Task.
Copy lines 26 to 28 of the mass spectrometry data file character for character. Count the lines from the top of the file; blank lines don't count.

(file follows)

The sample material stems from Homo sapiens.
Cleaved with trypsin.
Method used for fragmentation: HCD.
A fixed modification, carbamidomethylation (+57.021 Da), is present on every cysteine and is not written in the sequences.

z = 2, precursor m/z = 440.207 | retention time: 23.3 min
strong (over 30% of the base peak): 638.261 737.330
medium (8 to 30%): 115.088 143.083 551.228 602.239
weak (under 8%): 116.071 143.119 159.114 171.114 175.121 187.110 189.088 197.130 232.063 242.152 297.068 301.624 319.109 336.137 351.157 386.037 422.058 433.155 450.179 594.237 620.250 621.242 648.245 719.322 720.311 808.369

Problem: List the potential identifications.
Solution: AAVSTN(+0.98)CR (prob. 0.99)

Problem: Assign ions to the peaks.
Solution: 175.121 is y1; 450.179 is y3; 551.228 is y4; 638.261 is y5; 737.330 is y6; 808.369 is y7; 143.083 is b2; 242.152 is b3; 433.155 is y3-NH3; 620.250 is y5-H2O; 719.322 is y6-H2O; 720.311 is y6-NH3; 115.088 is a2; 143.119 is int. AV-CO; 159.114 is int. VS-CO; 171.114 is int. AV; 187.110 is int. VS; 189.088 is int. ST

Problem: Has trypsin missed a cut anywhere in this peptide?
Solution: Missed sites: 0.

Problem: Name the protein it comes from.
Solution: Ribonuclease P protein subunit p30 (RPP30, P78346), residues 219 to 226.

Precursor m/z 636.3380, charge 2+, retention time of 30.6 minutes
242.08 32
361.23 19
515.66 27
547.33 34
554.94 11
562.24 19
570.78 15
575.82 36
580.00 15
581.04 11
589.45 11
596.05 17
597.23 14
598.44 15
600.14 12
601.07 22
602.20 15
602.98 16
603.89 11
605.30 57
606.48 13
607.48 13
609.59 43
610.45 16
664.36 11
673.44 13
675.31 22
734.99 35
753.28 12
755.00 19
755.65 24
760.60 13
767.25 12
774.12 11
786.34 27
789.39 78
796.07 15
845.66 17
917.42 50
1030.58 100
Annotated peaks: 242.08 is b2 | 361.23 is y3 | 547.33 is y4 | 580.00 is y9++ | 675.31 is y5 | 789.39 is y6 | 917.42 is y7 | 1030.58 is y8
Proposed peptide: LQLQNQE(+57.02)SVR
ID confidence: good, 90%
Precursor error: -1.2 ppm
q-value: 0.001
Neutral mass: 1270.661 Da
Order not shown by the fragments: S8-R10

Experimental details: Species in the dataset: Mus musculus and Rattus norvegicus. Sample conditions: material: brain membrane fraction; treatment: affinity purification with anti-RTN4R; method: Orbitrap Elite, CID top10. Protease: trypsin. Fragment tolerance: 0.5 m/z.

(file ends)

580.00 15
581.04 11
589.45 11